#78 - Danny Hernandez on forecasting and the drivers of AI progress
Companies use about 300,000 times more computation training the best AI systems today than they did in 2012 and algorithmic innovations have also made them 25 times more efficient at the same tasks.
These are the headline results of two recent papers — AI and Compute
and AI and Efficiency
— from the Foresight Team
at OpenAI. In today's episode I spoke with one of the authors, Danny Hernandez, who joined OpenAI after helping develop better forecasting methods at Twitch
and Open Philanthropy
Danny and I talk about how to understand his team's results and what they mean (and don't mean) for how we should think about progress in AI going forward.
Links to learn more, summary and full transcript.
Debates around the future of AI can sometimes be pretty abstract and theoretical. Danny hopes that providing rigorous measurements of some of the inputs to AI progress so far can help us better understand what causes that progress, as well as ground debates about the future of AI in a better shared understanding of the field.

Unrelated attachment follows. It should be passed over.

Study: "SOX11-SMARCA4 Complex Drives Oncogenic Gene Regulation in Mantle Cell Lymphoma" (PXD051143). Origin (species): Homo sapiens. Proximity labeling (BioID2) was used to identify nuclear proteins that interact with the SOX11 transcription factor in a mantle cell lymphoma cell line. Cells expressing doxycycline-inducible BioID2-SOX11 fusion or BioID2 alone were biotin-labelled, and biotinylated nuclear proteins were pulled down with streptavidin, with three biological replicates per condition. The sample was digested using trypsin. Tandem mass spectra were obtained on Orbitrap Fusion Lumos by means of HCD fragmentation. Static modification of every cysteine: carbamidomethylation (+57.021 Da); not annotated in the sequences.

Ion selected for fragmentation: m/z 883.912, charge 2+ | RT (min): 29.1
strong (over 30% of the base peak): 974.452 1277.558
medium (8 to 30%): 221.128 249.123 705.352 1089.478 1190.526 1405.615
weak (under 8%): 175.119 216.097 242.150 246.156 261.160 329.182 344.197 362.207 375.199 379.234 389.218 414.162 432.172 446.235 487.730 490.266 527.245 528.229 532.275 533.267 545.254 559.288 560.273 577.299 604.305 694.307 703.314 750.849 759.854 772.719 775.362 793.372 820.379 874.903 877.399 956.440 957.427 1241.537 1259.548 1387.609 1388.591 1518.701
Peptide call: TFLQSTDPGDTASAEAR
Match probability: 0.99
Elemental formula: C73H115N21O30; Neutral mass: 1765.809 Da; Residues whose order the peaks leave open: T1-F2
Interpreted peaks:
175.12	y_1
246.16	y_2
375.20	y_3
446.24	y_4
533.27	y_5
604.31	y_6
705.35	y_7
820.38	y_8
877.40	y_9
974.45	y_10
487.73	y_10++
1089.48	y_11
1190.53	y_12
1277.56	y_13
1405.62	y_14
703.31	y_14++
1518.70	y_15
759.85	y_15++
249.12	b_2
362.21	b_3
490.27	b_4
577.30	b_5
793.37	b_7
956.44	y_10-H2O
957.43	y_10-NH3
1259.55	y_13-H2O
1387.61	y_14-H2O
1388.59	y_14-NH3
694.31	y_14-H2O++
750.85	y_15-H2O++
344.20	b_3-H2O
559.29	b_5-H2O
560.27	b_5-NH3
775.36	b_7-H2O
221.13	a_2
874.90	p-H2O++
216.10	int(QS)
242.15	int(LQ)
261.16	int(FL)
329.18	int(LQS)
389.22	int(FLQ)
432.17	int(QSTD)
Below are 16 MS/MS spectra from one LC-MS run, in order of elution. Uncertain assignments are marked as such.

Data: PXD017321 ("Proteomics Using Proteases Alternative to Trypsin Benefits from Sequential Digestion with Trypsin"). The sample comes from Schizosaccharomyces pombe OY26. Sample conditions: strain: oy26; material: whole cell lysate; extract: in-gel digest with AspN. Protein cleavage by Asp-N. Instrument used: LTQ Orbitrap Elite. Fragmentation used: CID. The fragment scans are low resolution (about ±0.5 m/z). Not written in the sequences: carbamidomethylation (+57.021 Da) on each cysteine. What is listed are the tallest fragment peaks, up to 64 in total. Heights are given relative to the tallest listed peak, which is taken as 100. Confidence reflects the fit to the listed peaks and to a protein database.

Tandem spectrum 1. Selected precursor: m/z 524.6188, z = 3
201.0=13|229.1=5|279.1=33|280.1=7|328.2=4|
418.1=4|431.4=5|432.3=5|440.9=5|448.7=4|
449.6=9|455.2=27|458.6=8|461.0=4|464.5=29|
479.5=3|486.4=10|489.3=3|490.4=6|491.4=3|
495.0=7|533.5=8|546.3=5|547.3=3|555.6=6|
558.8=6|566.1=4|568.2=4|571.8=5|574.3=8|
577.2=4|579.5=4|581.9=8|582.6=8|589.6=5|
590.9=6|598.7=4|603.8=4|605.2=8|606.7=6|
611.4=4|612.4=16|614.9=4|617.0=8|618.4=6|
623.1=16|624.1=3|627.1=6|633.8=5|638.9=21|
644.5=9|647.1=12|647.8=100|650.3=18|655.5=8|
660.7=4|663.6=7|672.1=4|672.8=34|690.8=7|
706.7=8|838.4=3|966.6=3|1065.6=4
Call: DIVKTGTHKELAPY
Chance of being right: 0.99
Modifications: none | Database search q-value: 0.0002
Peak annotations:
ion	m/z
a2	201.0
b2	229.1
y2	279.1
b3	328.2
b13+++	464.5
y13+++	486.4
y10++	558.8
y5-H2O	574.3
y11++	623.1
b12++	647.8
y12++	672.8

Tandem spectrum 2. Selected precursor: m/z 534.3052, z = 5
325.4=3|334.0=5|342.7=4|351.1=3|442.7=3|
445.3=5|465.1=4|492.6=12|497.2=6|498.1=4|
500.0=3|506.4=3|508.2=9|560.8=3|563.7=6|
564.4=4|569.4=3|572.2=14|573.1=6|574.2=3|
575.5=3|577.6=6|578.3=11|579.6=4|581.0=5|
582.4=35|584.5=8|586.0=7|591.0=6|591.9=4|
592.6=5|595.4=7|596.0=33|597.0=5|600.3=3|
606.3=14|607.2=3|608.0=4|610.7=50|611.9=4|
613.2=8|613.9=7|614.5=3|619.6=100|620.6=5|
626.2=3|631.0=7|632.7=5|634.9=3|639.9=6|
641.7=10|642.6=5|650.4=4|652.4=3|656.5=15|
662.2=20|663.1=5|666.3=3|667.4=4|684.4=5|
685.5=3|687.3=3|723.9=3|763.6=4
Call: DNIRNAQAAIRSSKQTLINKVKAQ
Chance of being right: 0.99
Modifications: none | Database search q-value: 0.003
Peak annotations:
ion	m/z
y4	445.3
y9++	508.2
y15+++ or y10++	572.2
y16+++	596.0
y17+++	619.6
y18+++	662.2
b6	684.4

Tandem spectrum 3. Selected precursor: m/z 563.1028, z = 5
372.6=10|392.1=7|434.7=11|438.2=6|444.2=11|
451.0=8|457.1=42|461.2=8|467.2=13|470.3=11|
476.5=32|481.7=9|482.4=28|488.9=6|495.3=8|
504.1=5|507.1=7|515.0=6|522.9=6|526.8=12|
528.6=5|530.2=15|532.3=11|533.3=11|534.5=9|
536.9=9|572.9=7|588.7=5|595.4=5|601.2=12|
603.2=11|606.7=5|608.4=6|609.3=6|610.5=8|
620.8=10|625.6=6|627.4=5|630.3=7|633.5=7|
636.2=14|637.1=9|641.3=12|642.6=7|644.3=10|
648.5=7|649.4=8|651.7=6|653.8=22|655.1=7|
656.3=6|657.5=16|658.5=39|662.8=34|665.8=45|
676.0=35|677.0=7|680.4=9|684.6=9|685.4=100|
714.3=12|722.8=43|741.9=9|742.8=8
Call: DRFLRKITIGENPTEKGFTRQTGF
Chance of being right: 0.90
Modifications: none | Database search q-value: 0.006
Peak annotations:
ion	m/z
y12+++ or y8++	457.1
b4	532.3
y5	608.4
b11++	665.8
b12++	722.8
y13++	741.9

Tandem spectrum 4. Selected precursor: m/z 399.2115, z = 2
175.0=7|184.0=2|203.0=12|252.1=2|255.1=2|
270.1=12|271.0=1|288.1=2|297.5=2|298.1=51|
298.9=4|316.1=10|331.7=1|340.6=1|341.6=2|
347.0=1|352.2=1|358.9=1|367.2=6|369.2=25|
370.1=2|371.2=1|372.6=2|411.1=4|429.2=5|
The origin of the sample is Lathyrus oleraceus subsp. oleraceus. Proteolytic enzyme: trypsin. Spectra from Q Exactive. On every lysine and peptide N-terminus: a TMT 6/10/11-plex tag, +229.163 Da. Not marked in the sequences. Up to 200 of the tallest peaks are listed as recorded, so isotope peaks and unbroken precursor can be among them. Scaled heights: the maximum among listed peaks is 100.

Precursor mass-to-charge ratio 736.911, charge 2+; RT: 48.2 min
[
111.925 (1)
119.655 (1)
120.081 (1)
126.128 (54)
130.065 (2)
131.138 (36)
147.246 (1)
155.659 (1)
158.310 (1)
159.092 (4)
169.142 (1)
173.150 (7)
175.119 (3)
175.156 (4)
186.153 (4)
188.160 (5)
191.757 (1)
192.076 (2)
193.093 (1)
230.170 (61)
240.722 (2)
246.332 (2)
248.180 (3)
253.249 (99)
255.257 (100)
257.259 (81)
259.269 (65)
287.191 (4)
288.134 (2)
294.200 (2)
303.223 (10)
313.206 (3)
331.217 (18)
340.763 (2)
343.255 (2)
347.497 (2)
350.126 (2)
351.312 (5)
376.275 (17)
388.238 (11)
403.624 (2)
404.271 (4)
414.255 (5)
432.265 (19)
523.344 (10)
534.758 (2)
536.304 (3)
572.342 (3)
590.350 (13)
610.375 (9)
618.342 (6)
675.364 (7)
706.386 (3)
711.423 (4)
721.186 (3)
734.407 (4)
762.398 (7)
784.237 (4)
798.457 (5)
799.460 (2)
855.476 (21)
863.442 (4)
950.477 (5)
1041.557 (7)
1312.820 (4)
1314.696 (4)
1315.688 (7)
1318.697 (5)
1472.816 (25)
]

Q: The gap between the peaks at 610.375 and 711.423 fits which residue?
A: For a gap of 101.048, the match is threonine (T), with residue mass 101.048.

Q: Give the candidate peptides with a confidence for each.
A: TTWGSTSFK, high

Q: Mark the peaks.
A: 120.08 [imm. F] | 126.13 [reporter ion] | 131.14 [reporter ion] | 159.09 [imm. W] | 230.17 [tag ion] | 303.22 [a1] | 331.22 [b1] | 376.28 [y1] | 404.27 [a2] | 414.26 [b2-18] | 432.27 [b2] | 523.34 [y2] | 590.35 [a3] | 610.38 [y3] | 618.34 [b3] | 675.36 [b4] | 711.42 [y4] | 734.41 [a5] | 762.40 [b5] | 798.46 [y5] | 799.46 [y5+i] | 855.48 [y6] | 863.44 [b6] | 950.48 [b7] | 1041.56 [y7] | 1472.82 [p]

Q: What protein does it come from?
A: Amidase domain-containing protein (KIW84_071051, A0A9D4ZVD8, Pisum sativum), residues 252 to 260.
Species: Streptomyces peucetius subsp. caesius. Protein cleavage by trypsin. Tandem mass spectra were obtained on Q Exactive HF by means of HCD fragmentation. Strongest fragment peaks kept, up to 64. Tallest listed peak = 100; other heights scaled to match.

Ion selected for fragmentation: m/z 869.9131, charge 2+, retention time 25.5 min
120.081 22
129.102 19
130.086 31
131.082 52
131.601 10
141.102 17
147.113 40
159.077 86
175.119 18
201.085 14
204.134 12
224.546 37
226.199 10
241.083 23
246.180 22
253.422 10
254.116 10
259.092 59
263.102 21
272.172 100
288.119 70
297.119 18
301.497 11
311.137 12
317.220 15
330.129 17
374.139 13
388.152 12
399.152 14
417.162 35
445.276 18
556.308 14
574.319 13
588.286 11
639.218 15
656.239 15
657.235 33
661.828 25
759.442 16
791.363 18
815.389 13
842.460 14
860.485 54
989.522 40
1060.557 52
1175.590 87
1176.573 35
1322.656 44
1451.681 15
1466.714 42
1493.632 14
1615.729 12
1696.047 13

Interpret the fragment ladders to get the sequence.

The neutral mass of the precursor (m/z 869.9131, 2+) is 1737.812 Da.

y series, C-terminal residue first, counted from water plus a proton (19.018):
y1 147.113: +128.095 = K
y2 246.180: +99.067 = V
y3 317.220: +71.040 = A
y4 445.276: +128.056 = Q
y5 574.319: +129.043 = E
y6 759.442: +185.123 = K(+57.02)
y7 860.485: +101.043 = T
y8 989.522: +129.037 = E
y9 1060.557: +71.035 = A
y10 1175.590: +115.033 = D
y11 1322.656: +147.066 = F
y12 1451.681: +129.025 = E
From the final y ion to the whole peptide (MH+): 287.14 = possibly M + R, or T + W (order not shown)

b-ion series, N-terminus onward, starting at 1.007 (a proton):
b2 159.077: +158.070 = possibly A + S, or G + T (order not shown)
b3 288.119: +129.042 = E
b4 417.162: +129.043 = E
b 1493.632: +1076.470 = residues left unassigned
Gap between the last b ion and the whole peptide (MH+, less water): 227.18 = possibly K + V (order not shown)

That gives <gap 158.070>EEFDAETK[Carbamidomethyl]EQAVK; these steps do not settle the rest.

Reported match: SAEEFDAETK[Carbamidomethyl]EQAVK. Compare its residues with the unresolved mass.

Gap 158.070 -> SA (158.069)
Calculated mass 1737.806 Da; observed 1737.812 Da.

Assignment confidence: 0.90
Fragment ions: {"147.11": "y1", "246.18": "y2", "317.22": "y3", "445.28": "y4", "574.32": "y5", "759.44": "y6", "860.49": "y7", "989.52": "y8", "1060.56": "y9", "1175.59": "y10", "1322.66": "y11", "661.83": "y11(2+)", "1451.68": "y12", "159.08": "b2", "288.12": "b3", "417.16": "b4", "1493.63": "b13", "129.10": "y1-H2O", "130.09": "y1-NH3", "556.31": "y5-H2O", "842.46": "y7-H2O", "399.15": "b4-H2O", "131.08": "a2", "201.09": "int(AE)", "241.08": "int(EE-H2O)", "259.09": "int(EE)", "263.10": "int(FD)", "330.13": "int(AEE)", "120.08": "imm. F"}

If this research sounds appealing, you might be interested in applying to join OpenAI's Foresight team — they're currently hiring research engineers
In the interview, Danny and I (Arden Koehler) also discuss a range of other topics, including:
• The question of which experts to believe
• Danny's journey to working at OpenAI
• The usefulness of "decision boundaries"
• The importance of Moore's law for people who care about the long-term future
• What OpenAI's Foresight Team's findings might imply for policy
• The question whether progress in the performance of AI systems is linear
• The safety teams at OpenAI and who they're looking to hire
• One idea for finding someone to guide your learning
• The importance of hardware expertise for making a positive impact
Get this episode by subscribing to our podcast on the world’s most pressing problems and how to solve them: type 80,000 Hours into your podcasting app. Or read the linked transcript.
Producer: Keiran Harris.
Audio mastering: Ben Cordell.
Transcriptions: Zakee Ulhaq.